The trojan women

On November 21, 2004, I attended the Art production of The Trojan Women.The performance was one unlike any other I had ever seen in my lifetime. The play emphasizes the women and children in modern war and how innocent people were actually in more danger than a soldier. More in depth, it focuses on a former queen by the name of Hecuba.After her town was invaded and her husband was killed, she was left with a completely new life; serving as a slave.Her importance stems from her son, Paris, whom Helen was having an affair with.Helen's husband Menelaus furies from this, especially when his wife Helen leaves Sparta to be with Paris.As a result, Menelaus orders his people to invade the Trojans and make them (including Hecuba) all slaves.Adapted by Jean-Paul Sartre, the complex play shows the horrible effects of war and how it ruins lives of millions of innocent people.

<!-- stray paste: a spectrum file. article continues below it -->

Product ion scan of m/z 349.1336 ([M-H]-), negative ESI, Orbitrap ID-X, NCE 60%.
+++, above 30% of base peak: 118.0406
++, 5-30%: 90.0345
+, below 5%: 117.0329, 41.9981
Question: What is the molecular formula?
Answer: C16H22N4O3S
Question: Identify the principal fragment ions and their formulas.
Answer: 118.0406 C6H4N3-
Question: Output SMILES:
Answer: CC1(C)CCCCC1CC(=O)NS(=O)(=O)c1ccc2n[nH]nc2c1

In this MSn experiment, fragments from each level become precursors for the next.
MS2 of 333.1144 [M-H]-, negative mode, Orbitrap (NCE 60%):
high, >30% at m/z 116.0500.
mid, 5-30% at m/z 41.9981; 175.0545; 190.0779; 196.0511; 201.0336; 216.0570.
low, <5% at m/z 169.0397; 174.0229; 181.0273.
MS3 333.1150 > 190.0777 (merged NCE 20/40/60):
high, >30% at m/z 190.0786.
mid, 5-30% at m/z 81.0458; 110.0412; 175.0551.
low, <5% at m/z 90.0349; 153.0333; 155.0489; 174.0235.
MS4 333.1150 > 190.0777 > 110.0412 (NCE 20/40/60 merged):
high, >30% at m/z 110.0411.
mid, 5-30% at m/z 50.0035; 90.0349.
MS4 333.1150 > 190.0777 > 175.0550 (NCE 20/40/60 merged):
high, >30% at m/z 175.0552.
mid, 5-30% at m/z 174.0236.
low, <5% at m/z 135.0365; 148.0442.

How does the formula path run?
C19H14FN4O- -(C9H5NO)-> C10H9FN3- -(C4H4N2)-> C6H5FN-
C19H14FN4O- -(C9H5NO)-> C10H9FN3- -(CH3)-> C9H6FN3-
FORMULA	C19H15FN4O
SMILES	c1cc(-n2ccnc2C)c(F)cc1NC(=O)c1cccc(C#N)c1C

The set was something that really helped me grasp the effects of the war in The Trojan Women. The Scenic Designer, Melissa Turner, did an excellent job making the floor of the set look like a war had been fought on it before.Bits and pieces of random things were scattered among the stage, looking like leftovers from peoples' houses and lives.There were parts of a construction site, a bike, a doll, a crate, and a shoe lying around.The costumes were another thing that allowed me to seize the horrifying consequences of the war.The Wardrobe Coordinator, Amrita Ramanan, did an outstanding job with her designs.All the women and children were bare foot, making it look realistic that they were living in a life of poverty.The dresses and outfits in which the women and children wore were all torn rags that didn't match or flatter any of them.The characters' hairs were all messy and they all had a very plain look to them.I found that the set and the costumes really did a lot for my understanding of the play.Especiall